Why can I type a lowercase s with caron with the numeric keypad, but not a lowercase r with caron?


For concreteness, let's assume that you are using 437 as your OEM code page (which as we all know is not actually provided by the OEM) and 1252 as your ANSI code page (which as we all known is not actually the product of the American National Standards Institute).

You can use Alt+0154 to type a Latin small letter s with caron because position 154 in code page 1252 is the Latin small letter s with caron. On the other hand, lowercase r with caron does not exist in code page 1252, nor does it exist in code page 437, so if you want to type that character, you're out of luck. The Alt+nnn sequence lets you type characters from the OEM code page, and Alt+0nnn lets you type characters from the ANSI code page, but if the character you want is in neither of them, then those sequences aren't going to help you.

(As an experiment, I didn't write any motivating discussion. It's actually easier for me because coming up with a narrative to accompany a dry technical article is hard work. If I don't have to do it, so much the better for me.)

[Raymond is currently away; this message was pre-recorded.]

Comments (23)
  1. TJ says:

    I had VS2008 open when I read this, and just out of pure stupidity I typed Alt+0154 as a variable name and it totally accepts it. I suppose it should since it’s a valid character, but I didn’t expect that.

    I could really be mean to other programmers now.

  2. pcooper says:

    If this is an experiment, how will you determine its success or failure?

  3. Matteo Italia says:

    By the number of the random "Vista sucks" posts; the less, the better.

  4. Marquess says:

    So that’s where the leading zero comes from. Of course, this raises the question: How do I enter arbitrary Unicode characters? (BMP would suffice for now)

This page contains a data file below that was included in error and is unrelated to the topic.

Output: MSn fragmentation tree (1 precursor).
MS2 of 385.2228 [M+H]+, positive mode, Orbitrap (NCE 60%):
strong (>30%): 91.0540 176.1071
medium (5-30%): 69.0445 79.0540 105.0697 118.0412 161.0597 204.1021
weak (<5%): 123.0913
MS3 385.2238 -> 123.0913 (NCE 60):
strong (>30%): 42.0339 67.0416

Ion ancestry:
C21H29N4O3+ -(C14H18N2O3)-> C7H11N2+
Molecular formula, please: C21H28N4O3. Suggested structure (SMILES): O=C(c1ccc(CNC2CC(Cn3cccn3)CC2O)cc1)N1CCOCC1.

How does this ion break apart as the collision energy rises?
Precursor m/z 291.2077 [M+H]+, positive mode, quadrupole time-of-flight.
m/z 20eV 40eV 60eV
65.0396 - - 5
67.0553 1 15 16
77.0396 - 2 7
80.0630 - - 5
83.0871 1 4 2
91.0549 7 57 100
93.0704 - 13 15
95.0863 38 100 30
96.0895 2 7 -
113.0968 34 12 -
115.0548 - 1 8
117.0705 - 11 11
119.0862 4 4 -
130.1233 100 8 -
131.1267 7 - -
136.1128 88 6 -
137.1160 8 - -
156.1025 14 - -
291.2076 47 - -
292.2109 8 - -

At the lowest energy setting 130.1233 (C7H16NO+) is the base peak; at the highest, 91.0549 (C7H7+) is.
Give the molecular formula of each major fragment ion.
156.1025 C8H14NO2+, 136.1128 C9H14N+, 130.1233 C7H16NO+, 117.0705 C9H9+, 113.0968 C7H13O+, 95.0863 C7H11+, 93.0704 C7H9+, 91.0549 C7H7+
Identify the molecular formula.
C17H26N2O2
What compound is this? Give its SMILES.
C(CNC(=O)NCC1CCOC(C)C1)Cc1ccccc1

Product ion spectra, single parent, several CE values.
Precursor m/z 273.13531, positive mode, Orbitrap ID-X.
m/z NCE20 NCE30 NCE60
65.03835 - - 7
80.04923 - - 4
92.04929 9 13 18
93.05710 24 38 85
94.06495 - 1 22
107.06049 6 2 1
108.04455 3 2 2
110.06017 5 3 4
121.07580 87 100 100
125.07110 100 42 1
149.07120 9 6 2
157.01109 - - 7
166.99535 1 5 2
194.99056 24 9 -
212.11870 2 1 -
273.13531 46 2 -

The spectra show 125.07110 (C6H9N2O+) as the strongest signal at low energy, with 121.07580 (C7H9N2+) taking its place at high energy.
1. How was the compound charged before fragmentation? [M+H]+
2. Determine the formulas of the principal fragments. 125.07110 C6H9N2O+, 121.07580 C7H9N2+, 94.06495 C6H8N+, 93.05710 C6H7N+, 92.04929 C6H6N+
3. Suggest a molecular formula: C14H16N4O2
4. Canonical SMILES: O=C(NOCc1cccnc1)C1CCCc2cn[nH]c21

In unrelated news: Most modern language standards allow Unicode characters in identifiers. Ada 2005 defines the constant π in one of its libraries, for example.

    pcooper is right. Where’s your control group?

  5. LongtimeListenerFirstTimeCaller says:

    What the heck is going on and why should I care?

  6. Leo Davidson says:

    Apparently there is a registry key which enables Unicode values to be entered using Alt sequences, although I could not get it to work in Windows 7 (perhaps things have changed, or maybe it needs a restart which I did not try):

    http://www.fileformat.info/tip/microsoft/enter_unicode.htm

    Found via here:

    http://en.wikipedia.org/wiki/Unicode_input#Hex_input

    Both pages list some other methods, too.

  7. Gabe says:

    For those like me who are wondering how to enter the lowercase r with caron if we have the right code page, here’s how: http://www.fileformat.info/info/unicode/char/0159/codepage_support.htm

  8. I miss the motivating discussion already; it’s a big part of what I enjoy about this blog (I may be a pure Linux user and developer, but I still like Raymond’s writing style, and you have to be a foolish zealot to dismiss Microsoft completely).

  9. Marquess says:

    One reboot later (crazy Windows Update …), I can confirm the hex input method in Windows 6.1. Nice.

  10. Alexandre Grigoriev says:

    "(which as we all know is not actually provided by the OEM) and 1252 as your ANSI code page (which as we all known is not actually the product of the American National Standards Institute)."

    I used to see a lot of cases when microsoft docs dutifully expanded those abbreviations. It seems they don’t do it much anymore, which is good. It’s so stupid when you see that.

  11. Bahbar says:

    @TJ: I don’t know which language you used, but it’s not valid standard c/c++. The only characters officially allowed are a subset of ASCII (and yes, Visual lets you use a wider set).